It is widespread in many parts of the world, including Europe, Africa, and Asia. Although measles was declared eliminated in the US in 2000, this year is a record year, with 593 cases having been reported to the Centers for Disease Control (CDC) as of August 8th. As of August 15th, California has reported 61 cases of measles, most of whom live in Los Angeles or Orange Counties, and most are related to international travel. Virtually none have received adequate vaccination! The most common source is the Philippines, where 77,590 cases have been reported in 2014, with 44 deaths, mostly in children. Outbreaks are also currently ongoing in Russia, Wales, Ethiopia, Somalia, Tasmania, and New Zealand.
Children routinely get their first dose of the MMR (measles, mumps, rubella) vaccine at 12 months old or later. The second dose of MMR is usually administered before the child begins kindergarten but may be given one month or more after the first dose.
The measles vaccine is 99% effective at preventing disease. Some people choose to not immunize due to fear or incorrect science, but numerous studies have found no connection between autism and vaccines. A Dr. Wakefield conducted an improper study and had his paper retracted from the journal “Lancet”, but he had enough influence that people listen to him. He lost his license, but meanwhile children die. Infectious diseases that once regularly killed or harmed infants, children, and adults have been reduced or eliminated with vaccines. We’ve had such improvement that people have forgotten how devastating these diseases are. There are parents and doctors who’ve never seen these diseases.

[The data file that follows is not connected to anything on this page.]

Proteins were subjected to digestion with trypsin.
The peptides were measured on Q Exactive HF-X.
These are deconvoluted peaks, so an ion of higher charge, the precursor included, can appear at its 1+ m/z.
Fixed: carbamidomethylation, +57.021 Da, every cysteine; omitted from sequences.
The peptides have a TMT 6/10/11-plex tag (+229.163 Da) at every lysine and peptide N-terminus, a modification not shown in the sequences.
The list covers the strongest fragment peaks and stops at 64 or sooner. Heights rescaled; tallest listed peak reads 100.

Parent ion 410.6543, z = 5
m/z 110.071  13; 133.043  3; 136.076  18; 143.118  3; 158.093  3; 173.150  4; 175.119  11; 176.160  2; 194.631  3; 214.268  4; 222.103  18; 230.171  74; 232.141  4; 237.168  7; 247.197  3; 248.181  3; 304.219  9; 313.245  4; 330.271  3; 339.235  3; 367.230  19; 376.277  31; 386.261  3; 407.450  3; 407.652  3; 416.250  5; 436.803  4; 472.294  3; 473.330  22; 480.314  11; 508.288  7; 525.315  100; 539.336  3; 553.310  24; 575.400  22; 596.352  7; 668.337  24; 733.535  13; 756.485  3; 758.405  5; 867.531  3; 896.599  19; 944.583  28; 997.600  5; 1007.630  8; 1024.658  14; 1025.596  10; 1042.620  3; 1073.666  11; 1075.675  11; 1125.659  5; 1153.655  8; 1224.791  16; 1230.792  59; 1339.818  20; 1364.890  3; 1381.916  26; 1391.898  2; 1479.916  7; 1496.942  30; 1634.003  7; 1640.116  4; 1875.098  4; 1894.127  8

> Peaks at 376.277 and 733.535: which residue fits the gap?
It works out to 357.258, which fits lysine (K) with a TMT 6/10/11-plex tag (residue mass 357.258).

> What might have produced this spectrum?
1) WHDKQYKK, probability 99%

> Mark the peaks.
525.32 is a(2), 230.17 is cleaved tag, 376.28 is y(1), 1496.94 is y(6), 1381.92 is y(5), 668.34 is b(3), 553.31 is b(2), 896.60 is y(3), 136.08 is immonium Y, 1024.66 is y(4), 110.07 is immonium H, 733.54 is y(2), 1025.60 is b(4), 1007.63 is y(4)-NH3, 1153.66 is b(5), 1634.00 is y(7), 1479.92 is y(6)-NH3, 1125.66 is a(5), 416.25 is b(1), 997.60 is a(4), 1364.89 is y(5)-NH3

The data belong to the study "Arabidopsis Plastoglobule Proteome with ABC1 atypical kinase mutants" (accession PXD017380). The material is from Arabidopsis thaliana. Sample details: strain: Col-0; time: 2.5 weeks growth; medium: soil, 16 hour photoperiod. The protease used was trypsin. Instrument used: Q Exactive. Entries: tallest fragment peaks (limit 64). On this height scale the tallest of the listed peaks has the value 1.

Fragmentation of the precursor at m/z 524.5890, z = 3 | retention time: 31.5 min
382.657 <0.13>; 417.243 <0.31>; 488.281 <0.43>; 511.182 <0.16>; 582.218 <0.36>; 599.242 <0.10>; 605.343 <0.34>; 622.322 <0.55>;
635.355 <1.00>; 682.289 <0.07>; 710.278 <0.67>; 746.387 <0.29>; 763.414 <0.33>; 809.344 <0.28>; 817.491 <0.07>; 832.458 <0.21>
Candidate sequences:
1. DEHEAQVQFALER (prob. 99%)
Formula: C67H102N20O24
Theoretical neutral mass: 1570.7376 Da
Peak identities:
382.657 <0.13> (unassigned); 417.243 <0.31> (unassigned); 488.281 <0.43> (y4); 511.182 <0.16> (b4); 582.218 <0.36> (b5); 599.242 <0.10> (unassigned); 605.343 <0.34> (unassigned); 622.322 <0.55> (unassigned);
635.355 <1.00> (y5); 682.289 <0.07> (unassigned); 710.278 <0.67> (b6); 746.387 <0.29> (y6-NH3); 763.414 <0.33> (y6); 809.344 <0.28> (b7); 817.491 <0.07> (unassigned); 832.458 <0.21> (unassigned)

According to the Centers for Disease Control and Prevention (CDC), vaccines contain the same antigens or parts of antigens that cause diseases, but antigens in vaccines are either killed or greatly weakened. Antigens do not cause disease. They make the immune system produce antibodies against them. Through vaccination, children develop immunity without suffering from the actual diseases. No vaccine is 100 percent effective. Immunization also helps those who cannot get a vaccine because they are too young, cannot produce antibodies or other medical reasons. Adults can also get measles if they are not vaccinated. Children under 5 and adults over 20 are at higher risk for measles complications including pneumonia, and a higher risk of hospitalization and death from measles than school-aged children and adolescents. About one out of 10 children with measles also gets an ear infection, and up to one out of 20 gets pneumonia. For every 1000 children who get measles, one or 2 will die from pneumonia or brain infection. Therefore, if we have a single case in a school aged child, any child without adequate vaccination will be immediately excluded from school for up to 6 weeks.
Students (including college students), health care workers, and unvaccinated persons who are traveling outside of North or South America should receive MMR vaccine before they go. Infants who are traveling can be vaccinated as young as six months of age (though they should also have the two standard doses of MMR vaccine after their first birthday).
Some counties in California are at very high risk for an outbreak of measles, as more than 20% of students entering kindergarten are not vaccinated for philosophical or religious reasons. In the Eastern Sierra counties (Alpine, Inyo, and Mono), the numbers are less than 2%. Therefore, if we continue the current high levels of vaccination, our risk is small. Let’s keep up the good work!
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And, of course, stay home when you are sick, wash your hands, cover your cough with your elbow, drink and eat well, and get plenty of rest and exercise. Stay well!
Should you have any questions, or need assistance in obtaining vaccines, please contact your healthcare provider, a pharmacy, or the Health Department.